I’m a bit late with this one but I wanted to write something about the ridicule that Ed Milliband received for eating a bacon sandwich inelegantly.
On one level I think it’s a bit rude to take a photo of someone eating. It’s not often going to be pretty. Continue reading
In the last two posts I have been using a 2009 research paper on why British and Dutch politicians chose to go on Have I got News for You and its Dutch adaptation, Dit was het Nieuws to help understand why politicians dance publicly when their job doesn’t obviously require it.
The motives of the politicians who participated in the comedy programmes drew from three repertoires: strategic, indulgent and anti-elitist. This final post will look at anti-elitism:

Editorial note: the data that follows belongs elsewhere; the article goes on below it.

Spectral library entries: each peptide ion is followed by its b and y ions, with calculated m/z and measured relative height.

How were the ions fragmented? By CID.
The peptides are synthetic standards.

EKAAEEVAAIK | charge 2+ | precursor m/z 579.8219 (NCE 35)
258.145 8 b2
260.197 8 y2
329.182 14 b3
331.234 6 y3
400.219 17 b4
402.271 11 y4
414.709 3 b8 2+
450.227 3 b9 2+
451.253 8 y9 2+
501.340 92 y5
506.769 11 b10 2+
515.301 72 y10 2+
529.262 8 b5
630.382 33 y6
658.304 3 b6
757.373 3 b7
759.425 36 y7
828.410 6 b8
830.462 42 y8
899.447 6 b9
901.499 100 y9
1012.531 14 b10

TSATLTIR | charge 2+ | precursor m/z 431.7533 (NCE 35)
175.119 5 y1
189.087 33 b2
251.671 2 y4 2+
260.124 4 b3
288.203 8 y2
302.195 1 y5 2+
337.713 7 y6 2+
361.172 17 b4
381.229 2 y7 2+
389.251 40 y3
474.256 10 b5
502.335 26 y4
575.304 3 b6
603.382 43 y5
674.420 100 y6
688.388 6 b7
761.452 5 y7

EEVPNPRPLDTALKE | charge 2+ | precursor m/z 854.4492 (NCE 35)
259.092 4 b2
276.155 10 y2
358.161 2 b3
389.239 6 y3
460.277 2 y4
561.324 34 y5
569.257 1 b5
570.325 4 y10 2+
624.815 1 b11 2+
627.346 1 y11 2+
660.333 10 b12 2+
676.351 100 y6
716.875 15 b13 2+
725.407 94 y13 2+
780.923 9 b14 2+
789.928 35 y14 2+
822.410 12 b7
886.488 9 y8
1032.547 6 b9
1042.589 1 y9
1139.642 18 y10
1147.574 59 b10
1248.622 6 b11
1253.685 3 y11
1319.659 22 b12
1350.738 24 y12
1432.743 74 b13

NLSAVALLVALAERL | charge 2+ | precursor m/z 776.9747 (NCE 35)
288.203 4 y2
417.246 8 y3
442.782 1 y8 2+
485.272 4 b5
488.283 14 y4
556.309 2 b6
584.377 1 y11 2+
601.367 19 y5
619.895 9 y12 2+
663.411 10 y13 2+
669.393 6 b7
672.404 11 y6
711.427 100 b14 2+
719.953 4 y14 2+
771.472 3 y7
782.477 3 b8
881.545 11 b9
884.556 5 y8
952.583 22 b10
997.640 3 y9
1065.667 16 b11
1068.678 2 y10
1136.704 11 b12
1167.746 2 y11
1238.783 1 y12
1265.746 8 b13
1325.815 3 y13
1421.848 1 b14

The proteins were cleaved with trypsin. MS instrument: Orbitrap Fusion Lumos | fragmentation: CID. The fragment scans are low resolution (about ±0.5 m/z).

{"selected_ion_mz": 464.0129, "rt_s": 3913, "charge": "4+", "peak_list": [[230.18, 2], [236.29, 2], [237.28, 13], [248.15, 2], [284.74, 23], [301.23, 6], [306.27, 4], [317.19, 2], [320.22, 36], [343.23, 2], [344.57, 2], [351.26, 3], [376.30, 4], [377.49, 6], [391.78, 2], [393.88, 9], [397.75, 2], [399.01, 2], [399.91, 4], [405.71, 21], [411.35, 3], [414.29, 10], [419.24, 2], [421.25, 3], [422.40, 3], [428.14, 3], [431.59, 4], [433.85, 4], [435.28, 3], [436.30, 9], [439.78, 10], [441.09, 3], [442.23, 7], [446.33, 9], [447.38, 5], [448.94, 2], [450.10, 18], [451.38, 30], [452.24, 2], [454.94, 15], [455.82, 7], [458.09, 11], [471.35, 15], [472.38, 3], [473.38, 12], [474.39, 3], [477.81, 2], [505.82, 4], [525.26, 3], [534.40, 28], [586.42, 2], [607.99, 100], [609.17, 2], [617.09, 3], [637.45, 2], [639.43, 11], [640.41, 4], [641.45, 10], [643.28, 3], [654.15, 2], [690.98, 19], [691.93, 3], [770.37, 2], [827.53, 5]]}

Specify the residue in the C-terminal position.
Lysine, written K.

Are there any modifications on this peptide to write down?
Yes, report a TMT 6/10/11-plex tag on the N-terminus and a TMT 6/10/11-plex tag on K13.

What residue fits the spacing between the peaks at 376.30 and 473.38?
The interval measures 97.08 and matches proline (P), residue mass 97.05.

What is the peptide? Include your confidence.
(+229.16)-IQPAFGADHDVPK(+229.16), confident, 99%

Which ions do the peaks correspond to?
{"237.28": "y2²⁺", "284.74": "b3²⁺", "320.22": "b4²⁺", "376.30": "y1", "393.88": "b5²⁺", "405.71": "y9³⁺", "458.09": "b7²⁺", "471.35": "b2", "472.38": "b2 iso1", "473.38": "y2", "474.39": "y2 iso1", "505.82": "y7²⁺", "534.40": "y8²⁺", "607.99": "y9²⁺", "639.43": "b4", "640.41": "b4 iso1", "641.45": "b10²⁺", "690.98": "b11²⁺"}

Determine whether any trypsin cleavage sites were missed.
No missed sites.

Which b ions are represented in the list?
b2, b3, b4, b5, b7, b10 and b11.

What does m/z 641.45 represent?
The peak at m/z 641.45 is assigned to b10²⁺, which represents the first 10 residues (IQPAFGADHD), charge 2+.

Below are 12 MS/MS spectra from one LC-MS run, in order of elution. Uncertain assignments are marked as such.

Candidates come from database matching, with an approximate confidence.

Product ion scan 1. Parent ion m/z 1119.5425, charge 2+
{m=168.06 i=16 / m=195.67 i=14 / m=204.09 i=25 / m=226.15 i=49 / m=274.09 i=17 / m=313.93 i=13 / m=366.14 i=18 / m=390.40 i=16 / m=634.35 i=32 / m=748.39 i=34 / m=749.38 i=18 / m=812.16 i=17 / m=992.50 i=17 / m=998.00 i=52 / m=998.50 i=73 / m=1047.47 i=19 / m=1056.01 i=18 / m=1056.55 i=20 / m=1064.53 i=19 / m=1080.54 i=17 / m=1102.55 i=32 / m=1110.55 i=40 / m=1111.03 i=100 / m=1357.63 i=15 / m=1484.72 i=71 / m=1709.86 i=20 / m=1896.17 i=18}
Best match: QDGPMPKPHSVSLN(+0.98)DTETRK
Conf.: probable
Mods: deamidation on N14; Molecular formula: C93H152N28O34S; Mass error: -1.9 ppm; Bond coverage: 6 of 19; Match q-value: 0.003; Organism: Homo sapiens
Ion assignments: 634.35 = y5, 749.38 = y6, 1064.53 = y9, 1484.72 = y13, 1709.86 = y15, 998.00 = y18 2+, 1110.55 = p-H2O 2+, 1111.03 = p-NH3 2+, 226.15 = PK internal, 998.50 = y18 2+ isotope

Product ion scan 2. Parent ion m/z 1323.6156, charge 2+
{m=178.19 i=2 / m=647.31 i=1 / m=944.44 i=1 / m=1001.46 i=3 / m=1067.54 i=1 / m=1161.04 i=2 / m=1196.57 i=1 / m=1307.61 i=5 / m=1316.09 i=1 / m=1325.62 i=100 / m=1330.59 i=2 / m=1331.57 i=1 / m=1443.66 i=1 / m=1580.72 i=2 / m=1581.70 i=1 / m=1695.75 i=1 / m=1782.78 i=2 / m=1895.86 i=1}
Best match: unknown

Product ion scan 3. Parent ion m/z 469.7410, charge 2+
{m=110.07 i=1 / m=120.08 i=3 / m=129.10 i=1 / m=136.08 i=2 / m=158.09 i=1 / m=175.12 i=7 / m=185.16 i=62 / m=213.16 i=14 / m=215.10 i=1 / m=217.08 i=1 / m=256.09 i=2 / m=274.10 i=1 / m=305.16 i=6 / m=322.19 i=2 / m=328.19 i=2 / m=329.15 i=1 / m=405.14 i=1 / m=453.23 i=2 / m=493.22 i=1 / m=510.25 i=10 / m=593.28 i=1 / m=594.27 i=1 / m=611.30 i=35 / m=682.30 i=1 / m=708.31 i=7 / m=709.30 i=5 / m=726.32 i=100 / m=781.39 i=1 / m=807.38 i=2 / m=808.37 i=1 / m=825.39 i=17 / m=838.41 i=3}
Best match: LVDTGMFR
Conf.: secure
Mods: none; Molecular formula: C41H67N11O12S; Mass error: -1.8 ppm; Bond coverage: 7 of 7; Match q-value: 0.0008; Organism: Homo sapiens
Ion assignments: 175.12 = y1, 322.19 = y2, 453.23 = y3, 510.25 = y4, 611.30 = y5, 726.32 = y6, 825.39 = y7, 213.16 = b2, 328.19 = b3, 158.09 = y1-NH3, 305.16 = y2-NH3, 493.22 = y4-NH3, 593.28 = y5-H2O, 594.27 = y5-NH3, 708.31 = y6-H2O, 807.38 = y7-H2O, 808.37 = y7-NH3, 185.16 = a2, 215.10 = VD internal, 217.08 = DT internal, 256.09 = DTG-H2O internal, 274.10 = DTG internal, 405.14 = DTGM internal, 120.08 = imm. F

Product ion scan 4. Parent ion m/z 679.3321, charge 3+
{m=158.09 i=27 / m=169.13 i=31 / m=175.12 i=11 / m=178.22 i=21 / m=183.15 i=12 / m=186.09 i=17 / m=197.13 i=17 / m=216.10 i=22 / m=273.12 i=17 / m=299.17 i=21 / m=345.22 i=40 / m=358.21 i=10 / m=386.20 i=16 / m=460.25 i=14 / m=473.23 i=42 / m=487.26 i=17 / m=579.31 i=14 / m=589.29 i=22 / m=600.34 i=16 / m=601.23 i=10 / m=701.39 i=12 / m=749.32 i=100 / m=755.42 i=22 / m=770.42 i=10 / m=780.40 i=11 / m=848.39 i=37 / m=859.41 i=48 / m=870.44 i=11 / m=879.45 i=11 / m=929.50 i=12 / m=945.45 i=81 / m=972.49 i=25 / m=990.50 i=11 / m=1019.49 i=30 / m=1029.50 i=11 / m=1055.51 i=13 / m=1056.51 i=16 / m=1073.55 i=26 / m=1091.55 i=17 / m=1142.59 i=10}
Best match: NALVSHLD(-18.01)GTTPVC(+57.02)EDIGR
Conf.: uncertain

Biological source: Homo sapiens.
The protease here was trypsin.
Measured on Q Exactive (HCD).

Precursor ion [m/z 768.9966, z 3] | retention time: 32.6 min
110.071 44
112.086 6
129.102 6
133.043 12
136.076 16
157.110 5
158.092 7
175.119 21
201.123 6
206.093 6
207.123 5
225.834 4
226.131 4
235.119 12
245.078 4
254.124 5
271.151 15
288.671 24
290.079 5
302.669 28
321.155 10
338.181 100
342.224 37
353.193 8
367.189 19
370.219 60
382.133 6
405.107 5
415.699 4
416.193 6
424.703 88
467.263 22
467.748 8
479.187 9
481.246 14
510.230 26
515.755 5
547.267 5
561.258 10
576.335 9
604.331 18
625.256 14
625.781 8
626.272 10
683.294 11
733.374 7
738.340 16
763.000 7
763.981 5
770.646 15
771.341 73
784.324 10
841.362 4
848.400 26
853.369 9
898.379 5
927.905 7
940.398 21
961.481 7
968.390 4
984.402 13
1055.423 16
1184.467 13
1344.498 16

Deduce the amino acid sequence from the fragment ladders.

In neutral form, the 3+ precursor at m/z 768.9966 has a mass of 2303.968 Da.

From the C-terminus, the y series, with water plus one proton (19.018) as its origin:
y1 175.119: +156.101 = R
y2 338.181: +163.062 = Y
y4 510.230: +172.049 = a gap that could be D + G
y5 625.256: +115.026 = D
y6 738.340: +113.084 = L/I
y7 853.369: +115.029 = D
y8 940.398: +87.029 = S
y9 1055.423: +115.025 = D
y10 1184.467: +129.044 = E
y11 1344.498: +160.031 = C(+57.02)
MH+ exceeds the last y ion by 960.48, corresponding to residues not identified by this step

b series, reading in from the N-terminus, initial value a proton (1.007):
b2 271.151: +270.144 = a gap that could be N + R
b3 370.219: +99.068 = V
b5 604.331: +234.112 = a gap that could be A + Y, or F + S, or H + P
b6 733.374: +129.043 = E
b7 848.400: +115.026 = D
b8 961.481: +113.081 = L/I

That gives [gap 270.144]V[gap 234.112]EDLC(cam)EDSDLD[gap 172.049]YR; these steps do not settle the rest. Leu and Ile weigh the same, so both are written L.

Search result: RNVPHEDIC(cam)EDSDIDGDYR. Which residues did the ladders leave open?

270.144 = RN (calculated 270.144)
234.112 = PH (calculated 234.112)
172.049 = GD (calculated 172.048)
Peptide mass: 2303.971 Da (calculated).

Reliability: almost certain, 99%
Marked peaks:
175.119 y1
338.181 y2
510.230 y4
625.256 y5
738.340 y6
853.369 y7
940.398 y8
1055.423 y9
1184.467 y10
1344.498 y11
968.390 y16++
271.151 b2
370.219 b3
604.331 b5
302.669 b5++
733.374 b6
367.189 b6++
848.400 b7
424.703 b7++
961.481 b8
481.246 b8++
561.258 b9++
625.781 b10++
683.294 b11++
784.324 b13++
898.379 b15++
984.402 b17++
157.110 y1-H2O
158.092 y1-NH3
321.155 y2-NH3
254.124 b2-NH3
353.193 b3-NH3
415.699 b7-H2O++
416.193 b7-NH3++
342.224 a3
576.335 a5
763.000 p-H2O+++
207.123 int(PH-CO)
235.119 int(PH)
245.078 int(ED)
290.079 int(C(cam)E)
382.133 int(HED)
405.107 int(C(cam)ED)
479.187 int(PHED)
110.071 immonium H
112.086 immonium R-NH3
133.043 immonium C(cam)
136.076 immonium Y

In this repertoire, parliamentary politics and the media responsible for covering it are presented as institutions crowded by elites possessing their own language, style and in-groups which are more or less alienated from their constituencies and the public at large. The politicians drawing from this repertoire see it as their responsibility to perform differently and show that politicians are also ordinary human beings, with their ups and downs, their flaws and imperfections.
Previously I suggested that dance can be a requirement of political office. I’d like to continue that theme to look at how dance can be a tool in diplomacy.
We can think of dance diplomacy here in the same way that we think of dinner diplomacy – as a ‘soft’ form of engagement, personal and intimate. Dance and dining are activities that involve contact at an equal level – something that is informal, enjoyable, and can operate outside of all other status.